Antivirals are also very important. Wherever we are in the vaccination program, before vaccine becomes available, as it’s available, whether it’s available, more or less, antivirals are effective at reducing the effect of severe illness. And if you're severely ill with flu, if you're having trouble breathing, if you got better and then got worse again, or if you have an underlying condition such as asthma, heart disease, lung disease, diabetes, then seek care promptly so that you can get treated because it does make a difference and it reduces the likelihood that you'll get severely ill or hospitalized or if patients are hospitalized increase the likelihood that they'll get out sooner and healthy. And, of course, it’s always the case that you can protect others around you by staying home if you're sick. And you can protect yourself and others by washing your hands frequently and covering your mouth when you cough and sneeze. Flu season lasts until May. And this flu season is unlike any other for at least 50 years. We don't know what will happen but we do know that we’ll continue to monitor and we will continue to do absolutely everything that we can to help people and prevent the -- or reduce the spread of flu and reduce the likelihood that people who do get flu become severely ill. With that I'll stop and be happy to take any questions that you may have. Starting in the room. Joanne --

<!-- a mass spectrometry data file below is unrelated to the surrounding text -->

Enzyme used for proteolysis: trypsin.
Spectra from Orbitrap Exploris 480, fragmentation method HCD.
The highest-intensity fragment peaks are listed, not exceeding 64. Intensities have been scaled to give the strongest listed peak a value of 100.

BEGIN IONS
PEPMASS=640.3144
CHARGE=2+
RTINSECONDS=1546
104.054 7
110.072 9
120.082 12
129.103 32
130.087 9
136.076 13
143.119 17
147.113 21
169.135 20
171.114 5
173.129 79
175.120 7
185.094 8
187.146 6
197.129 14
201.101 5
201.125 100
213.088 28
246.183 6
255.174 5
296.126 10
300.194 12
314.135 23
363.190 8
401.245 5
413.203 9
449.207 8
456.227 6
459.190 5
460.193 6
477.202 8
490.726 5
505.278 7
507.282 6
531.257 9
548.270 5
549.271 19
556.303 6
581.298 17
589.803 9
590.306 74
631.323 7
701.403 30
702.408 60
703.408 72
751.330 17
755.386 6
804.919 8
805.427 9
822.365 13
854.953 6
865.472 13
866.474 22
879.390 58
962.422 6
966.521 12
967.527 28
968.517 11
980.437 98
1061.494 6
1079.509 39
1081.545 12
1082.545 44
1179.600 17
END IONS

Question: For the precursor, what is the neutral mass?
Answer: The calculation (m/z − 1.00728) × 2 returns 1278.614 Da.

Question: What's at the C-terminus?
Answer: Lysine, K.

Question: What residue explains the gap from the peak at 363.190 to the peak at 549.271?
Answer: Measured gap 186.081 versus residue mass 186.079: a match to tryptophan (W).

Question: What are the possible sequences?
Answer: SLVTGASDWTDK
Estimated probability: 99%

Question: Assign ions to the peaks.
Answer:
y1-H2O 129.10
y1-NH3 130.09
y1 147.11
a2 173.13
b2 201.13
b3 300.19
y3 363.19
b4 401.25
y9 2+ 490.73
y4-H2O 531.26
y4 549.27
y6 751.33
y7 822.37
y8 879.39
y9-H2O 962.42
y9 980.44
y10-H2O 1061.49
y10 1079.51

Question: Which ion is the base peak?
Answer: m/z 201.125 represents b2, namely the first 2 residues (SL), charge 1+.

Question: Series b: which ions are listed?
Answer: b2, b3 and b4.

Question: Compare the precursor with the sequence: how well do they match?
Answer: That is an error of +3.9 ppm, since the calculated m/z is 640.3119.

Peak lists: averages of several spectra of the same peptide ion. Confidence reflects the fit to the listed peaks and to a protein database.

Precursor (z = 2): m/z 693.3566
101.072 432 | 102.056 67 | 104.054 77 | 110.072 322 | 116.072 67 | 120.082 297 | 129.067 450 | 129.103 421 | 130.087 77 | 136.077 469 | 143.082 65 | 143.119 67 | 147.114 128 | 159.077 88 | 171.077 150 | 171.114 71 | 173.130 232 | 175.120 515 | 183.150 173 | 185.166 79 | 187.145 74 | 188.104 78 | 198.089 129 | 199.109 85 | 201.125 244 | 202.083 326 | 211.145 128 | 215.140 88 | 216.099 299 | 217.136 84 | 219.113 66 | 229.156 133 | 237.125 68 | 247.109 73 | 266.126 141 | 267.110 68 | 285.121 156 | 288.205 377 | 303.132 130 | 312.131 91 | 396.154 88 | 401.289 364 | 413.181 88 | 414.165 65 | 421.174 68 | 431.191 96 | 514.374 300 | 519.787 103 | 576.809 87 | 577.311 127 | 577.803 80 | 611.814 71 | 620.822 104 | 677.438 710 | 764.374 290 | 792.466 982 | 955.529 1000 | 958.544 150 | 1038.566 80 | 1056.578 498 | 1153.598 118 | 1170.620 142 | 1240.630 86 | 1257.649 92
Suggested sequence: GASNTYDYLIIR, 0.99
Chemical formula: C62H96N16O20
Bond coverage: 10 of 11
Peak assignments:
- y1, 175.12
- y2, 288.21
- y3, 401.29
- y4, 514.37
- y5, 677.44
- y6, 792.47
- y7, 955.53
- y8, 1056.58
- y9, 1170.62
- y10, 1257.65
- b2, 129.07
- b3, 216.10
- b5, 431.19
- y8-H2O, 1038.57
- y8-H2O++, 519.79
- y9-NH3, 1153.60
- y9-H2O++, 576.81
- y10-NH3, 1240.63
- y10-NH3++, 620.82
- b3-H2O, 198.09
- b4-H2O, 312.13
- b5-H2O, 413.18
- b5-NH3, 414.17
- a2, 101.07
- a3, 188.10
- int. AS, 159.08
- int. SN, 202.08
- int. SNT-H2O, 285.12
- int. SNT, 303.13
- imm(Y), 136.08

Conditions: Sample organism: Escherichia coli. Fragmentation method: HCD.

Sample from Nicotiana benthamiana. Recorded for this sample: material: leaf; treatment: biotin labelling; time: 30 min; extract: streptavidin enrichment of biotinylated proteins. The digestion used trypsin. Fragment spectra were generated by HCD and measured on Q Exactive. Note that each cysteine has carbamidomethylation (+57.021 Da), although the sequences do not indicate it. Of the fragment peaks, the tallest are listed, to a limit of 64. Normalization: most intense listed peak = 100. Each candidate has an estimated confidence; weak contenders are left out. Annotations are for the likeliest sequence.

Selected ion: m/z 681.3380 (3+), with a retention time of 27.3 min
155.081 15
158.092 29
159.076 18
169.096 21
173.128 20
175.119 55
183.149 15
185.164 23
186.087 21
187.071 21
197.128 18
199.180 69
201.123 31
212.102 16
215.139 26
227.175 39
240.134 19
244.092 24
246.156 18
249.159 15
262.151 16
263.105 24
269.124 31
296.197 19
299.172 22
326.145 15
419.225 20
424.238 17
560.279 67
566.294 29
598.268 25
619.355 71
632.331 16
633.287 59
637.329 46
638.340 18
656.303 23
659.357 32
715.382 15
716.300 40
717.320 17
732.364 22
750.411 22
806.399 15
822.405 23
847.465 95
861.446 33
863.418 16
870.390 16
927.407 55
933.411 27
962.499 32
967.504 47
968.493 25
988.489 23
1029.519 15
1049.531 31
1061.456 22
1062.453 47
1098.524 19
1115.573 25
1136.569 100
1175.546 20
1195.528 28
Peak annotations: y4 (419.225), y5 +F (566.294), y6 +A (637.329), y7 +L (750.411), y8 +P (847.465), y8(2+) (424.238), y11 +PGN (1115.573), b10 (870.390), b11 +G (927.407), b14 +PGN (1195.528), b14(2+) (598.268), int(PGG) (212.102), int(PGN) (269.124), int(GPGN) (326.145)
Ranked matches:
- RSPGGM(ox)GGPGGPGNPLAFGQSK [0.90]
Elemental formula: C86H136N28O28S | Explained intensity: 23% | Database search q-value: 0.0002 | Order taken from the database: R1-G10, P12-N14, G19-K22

Joanne Silberner: Thanks. Joanne Silberner from NPR. You mentioned before this idea that half the people with asthma once they've gotten sick haven’t not come in. Where does that number come from? How do you know that they’re not coming in if they’re not coming in?
Tom Frieden: This is from telephone survey data that we have. So we call randomly households. We identify a subset of people who have had influenza-like illness in the previous 30 days. Then for the subset we ask a series of questions about what conditions they have and what they did to seek care. We don't know what the baseline is for that. We haven't asked that survey, that question on that kind of widespread basis before. We do know we would like for more people to seek care if they have an underlying condition and they have flulike illness.